I began my ministry at Ashford in January 1963. My predecessor, but one, the Rev. Gilbert Kirby had left to become General Secretary of the Evangelical Alliance in 1957. Consequently, the Church had strong links with the EA. It was natural, therefore, that I should be present at the October 1966 meeting at the Westminster Central Hall as a Church delegate, and at the various public meetings of the EA prior to that.

All that Dr Lloyd-Jones said that night in October is now well documented. To some, his message came like a thunderbolt, but to those of us who regularly attended the monthly meetings of the Westminster Fellowship of Ministers over which the Doctor presided, it was not. For many months the question of the Doctrine of the Church, unity and schism had been thoroughly discussed, so we were familiar with the Doctor’s position.

As Congregationalists we were forced in the early 60s, in way others were not, to consider, and face up to, the subject of Church unity. The Congregational Union of England & Wales was actively working for the formation of the Congregational Church in England and Wales (this came into being in 1966), which was a spring-board for union with the Presbyterian Church of England, which would result in the formation of the United Reformed Church in 1972. The majority of Evangelical Congregationalists were clear about what action they should take, but the discussions under Dr Lloyd-Jones were both strengthening and encouraging. At Ashford, as in many of our churches, the main issue was the Doctrine of Scripture. How could we possibly work with ministers and churches who held the view that „the Bible is not wholly free from error, confusion and contradiction, it must be read with fully critical attention if the Church is to discern the truth which is binding, and not to be in bondage to what is not binding”.1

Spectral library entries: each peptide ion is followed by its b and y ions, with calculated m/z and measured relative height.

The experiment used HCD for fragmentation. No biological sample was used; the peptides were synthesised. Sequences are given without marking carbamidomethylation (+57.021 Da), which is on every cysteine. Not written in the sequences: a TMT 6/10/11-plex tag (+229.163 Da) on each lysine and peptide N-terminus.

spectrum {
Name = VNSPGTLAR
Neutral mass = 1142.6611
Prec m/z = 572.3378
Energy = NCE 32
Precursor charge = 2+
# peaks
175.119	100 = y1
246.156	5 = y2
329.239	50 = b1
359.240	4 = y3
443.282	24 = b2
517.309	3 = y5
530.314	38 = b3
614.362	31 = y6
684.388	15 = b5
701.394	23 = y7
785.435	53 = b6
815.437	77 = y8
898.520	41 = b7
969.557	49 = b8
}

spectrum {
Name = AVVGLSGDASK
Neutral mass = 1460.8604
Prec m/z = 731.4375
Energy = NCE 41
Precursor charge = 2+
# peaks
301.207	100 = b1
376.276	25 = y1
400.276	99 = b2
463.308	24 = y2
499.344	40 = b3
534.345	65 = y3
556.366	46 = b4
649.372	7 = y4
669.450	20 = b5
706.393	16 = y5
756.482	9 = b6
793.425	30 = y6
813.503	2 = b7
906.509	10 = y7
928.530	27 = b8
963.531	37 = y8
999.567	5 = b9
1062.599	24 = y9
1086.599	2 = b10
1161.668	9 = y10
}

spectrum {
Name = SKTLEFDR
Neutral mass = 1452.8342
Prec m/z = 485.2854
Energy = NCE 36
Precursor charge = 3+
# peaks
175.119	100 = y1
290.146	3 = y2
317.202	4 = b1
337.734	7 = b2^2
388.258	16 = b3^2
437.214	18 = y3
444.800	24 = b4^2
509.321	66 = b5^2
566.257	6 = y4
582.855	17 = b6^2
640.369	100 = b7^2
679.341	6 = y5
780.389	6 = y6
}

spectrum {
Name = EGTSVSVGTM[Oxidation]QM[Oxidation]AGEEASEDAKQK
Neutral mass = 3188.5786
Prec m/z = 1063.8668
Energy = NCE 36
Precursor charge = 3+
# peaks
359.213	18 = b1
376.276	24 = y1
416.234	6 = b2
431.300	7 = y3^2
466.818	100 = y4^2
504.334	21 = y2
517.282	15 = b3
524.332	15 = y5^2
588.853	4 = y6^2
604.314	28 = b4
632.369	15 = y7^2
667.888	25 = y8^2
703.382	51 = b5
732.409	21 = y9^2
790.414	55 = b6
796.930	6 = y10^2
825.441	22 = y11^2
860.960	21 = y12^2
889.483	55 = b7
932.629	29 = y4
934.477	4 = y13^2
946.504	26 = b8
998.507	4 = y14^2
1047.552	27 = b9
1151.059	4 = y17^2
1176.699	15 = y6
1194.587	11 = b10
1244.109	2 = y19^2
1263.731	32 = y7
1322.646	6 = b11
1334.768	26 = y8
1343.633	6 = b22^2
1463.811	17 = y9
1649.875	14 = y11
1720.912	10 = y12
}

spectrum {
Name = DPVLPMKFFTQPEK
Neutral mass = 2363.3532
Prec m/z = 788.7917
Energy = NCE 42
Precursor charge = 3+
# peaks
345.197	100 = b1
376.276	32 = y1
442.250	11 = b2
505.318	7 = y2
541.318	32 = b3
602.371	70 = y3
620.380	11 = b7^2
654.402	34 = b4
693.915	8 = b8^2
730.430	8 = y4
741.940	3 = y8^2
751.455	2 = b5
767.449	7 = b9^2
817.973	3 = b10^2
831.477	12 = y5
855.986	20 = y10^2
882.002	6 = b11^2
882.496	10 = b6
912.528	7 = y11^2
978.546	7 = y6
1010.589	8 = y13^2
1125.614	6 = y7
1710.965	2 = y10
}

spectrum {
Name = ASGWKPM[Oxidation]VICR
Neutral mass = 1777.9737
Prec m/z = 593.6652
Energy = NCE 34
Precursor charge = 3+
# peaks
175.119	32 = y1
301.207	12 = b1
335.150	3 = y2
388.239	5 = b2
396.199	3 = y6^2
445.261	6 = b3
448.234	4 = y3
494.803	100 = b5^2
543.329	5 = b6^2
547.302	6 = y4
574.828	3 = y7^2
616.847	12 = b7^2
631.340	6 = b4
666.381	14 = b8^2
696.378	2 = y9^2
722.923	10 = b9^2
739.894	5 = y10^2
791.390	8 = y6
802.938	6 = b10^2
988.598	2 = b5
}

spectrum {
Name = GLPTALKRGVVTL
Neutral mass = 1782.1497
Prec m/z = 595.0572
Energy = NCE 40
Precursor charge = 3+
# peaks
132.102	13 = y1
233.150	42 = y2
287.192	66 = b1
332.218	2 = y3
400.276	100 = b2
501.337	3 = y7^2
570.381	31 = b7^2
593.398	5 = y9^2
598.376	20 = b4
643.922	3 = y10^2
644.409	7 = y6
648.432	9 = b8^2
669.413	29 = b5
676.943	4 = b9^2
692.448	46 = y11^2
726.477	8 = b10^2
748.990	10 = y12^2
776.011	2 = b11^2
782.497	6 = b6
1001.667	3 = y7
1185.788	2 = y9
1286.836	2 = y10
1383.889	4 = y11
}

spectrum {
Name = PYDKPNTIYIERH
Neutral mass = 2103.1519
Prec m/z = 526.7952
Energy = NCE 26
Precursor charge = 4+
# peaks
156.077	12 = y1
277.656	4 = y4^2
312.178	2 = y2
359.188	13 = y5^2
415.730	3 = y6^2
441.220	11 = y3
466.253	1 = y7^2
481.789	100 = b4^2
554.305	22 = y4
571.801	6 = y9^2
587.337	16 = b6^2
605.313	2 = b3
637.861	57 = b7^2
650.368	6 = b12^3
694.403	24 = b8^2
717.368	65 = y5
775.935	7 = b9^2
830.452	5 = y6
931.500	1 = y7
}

A colleague had lunch with one of the leading men in the CUEW at the time, and warned that if loose views of Scripture continued to be embraced then Evangelicals could have no part in the proposed EC in England and Wales. His reply was: „We’re ready to lose you, for the sake of wider unity”. Not surprisingly the bulk of Evangelical Congregational Churches did not enter the new body. I must point out, as a matter of fact, that we did not come out of a body, rather we refused to join one.

To go back to the October 1966 meeting. When the Doctor finished his reasoned and passionate address, the behaviour of the Chairman, the Rev. John Stott, came as a shock. That otherwise calm and reasonable Anglican seemed to be visibly shaken by what had been said, and perhaps, fearful lest there should be a flood ofAnglican ministers prematurely leaving the Anglican Church, spoke briefly, but strongly that both Scripture and History were against the position the Doctor had outlined. The atmosphere was electric and one had the sense that from that night onwards a division in evangelicalism was highlighted that would dominate the scene for years to come.

Ravi Zacharias – „If the foundations be destroyed…” at Trinity International University Feb. 9, 2012